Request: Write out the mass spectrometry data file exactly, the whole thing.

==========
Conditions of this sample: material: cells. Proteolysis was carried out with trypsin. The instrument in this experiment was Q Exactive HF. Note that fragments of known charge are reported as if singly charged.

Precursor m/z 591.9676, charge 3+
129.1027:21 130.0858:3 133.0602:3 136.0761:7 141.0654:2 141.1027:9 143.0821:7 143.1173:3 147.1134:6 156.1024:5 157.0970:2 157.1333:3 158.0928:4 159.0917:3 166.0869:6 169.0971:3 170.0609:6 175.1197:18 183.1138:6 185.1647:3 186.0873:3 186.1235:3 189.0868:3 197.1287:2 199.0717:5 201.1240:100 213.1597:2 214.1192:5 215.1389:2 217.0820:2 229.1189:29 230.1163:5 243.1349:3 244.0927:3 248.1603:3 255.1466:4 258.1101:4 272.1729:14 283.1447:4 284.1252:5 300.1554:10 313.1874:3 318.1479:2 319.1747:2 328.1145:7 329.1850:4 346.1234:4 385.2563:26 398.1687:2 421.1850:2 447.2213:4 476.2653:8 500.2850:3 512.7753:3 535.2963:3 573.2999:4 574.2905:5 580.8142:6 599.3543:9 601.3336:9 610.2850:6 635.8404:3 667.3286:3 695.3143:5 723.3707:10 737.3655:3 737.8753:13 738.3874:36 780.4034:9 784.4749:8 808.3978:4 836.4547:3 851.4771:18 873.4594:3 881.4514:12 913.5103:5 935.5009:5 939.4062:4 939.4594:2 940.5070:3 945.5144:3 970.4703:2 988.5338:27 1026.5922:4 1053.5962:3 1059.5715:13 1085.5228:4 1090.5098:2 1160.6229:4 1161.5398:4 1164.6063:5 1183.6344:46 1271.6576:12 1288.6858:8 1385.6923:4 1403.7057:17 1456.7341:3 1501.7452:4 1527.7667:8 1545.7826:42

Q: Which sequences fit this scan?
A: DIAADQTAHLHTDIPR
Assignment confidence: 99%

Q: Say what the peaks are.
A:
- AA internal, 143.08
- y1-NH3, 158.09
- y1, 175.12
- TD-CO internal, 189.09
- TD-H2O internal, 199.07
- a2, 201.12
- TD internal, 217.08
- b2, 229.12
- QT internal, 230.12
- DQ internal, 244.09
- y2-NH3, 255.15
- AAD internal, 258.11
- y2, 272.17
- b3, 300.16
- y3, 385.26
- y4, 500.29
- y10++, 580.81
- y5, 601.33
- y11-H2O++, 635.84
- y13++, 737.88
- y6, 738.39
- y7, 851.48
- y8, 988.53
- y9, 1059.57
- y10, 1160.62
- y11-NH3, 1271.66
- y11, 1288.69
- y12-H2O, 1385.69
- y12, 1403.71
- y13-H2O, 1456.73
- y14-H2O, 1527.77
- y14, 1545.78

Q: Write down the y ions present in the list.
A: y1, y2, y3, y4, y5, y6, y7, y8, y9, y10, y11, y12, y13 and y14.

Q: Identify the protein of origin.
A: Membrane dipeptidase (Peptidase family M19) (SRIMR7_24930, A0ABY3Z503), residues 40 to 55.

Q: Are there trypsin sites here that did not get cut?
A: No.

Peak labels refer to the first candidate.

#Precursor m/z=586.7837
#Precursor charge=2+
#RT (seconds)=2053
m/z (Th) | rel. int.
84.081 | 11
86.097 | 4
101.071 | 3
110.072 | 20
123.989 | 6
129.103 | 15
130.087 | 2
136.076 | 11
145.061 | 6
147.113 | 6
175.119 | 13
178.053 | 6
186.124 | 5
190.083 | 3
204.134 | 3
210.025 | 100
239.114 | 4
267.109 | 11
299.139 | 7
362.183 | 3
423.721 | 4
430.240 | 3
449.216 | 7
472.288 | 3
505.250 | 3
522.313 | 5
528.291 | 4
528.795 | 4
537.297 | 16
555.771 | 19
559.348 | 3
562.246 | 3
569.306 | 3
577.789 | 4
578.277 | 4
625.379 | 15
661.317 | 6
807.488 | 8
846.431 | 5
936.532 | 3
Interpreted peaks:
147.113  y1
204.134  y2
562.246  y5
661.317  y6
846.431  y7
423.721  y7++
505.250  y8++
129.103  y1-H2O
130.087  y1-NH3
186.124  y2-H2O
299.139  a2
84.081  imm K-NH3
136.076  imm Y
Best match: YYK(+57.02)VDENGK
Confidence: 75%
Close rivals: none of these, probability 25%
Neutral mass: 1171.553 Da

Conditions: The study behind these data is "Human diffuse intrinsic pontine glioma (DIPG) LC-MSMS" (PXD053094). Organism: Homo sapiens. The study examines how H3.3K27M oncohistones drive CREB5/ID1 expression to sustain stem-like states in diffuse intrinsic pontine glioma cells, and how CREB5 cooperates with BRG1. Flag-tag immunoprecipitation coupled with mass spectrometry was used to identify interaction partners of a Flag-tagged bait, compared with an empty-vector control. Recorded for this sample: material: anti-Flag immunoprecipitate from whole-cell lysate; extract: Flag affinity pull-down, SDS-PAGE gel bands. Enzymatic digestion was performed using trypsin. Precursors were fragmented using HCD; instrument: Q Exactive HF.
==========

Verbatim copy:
Conditions of this sample: material: cells. Proteolysis was carried out with trypsin. The instrument in this experiment was Q Exactive HF. Note that fragments of known charge are reported as if singly charged.

Precursor m/z 591.9676, charge 3+
129.1027:21 130.0858:3 133.0602:3 136.0761:7 141.0654:2 141.1027:9 143.0821:7 143.1173:3 147.1134:6 156.1024:5 157.0970:2 157.1333:3 158.0928:4 159.0917:3 166.0869:6 169.0971:3 170.0609:6 175.1197:18 183.1138:6 185.1647:3 186.0873:3 186.1235:3 189.0868:3 197.1287:2 199.0717:5 201.1240:100 213.1597:2 214.1192:5 215.1389:2 217.0820:2 229.1189:29 230.1163:5 243.1349:3 244.0927:3 248.1603:3 255.1466:4 258.1101:4 272.1729:14 283.1447:4 284.1252:5 300.1554:10 313.1874:3 318.1479:2 319.1747:2 328.1145:7 329.1850:4 346.1234:4 385.2563:26 398.1687:2 421.1850:2 447.2213:4 476.2653:8 500.2850:3 512.7753:3 535.2963:3 573.2999:4 574.2905:5 580.8142:6 599.3543:9 601.3336:9 610.2850:6 635.8404:3 667.3286:3 695.3143:5 723.3707:10 737.3655:3 737.8753:13 738.3874:36 780.4034:9 784.4749:8 808.3978:4 836.4547:3 851.4771:18 873.4594:3 881.4514:12 913.5103:5 935.5009:5 939.4062:4 939.4594:2 940.5070:3 945.5144:3 970.4703:2 988.5338:27 1026.5922:4 1053.5962:3 1059.5715:13 1085.5228:4 1090.5098:2 1160.6229:4 1161.5398:4 1164.6063:5 1183.6344:46 1271.6576:12 1288.6858:8 1385.6923:4 1403.7057:17 1456.7341:3 1501.7452:4 1527.7667:8 1545.7826:42

Q: Which sequences fit this scan?
A: DIAADQTAHLHTDIPR
Assignment confidence: 99%

Q: Say what the peaks are.
A:
- AA internal, 143.08
- y1-NH3, 158.09
- y1, 175.12
- TD-CO internal, 189.09
- TD-H2O internal, 199.07
- a2, 201.12
- TD internal, 217.08
- b2, 229.12
- QT internal, 230.12
- DQ internal, 244.09
- y2-NH3, 255.15
- AAD internal, 258.11
- y2, 272.17
- b3, 300.16
- y3, 385.26
- y4, 500.29
- y10++, 580.81
- y5, 601.33
- y11-H2O++, 635.84
- y13++, 737.88
- y6, 738.39
- y7, 851.48
- y8, 988.53
- y9, 1059.57
- y10, 1160.62
- y11-NH3, 1271.66
- y11, 1288.69
- y12-H2O, 1385.69
- y12, 1403.71
- y13-H2O, 1456.73
- y14-H2O, 1527.77
- y14, 1545.78

Q: Write down the y ions present in the list.
A: y1, y2, y3, y4, y5, y6, y7, y8, y9, y10, y11, y12, y13 and y14.

Q: Identify the protein of origin.
A: Membrane dipeptidase (Peptidase family M19) (SRIMR7_24930, A0ABY3Z503), residues 40 to 55.

Q: Are there trypsin sites here that did not get cut?
A: No.

Peak labels refer to the first candidate.

#Precursor m/z=586.7837
#Precursor charge=2+
#RT (seconds)=2053
m/z (Th) | rel. int.
84.081 | 11
86.097 | 4
101.071 | 3
110.072 | 20
123.989 | 6
129.103 | 15
130.087 | 2
136.076 | 11
145.061 | 6
147.113 | 6
175.119 | 13
178.053 | 6
186.124 | 5
190.083 | 3
204.134 | 3
210.025 | 100
239.114 | 4
267.109 | 11
299.139 | 7
362.183 | 3
423.721 | 4
430.240 | 3
449.216 | 7
472.288 | 3
505.250 | 3
522.313 | 5
528.291 | 4
528.795 | 4
537.297 | 16
555.771 | 19
559.348 | 3
562.246 | 3
569.306 | 3
577.789 | 4
578.277 | 4
625.379 | 15
661.317 | 6
807.488 | 8
846.431 | 5
936.532 | 3
Interpreted peaks:
147.113  y1
204.134  y2
562.246  y5
661.317  y6
846.431  y7
423.721  y7++
505.250  y8++
129.103  y1-H2O
130.087  y1-NH3
186.124  y2-H2O
299.139  a2
84.081  imm K-NH3
136.076  imm Y
Best match: YYK(+57.02)VDENGK
Confidence: 75%
Close rivals: none of these, probability 25%
Neutral mass: 1171.553 Da

Conditions: The study behind these data is "Human diffuse intrinsic pontine glioma (DIPG) LC-MSMS" (PXD053094). Organism: Homo sapiens. The study examines how H3.3K27M oncohistones drive CREB5/ID1 expression to sustain stem-like states in diffuse intrinsic pontine glioma cells, and how CREB5 cooperates with BRG1. Flag-tag immunoprecipitation coupled with mass spectrometry was used to identify interaction partners of a Flag-tagged bait, compared with an empty-vector control. Recorded for this sample: material: anti-Flag immunoprecipitate from whole-cell lysate; extract: Flag affinity pull-down, SDS-PAGE gel bands. Enzymatic digestion was performed using trypsin. Precursors were fragmented using HCD; instrument: Q Exactive HF.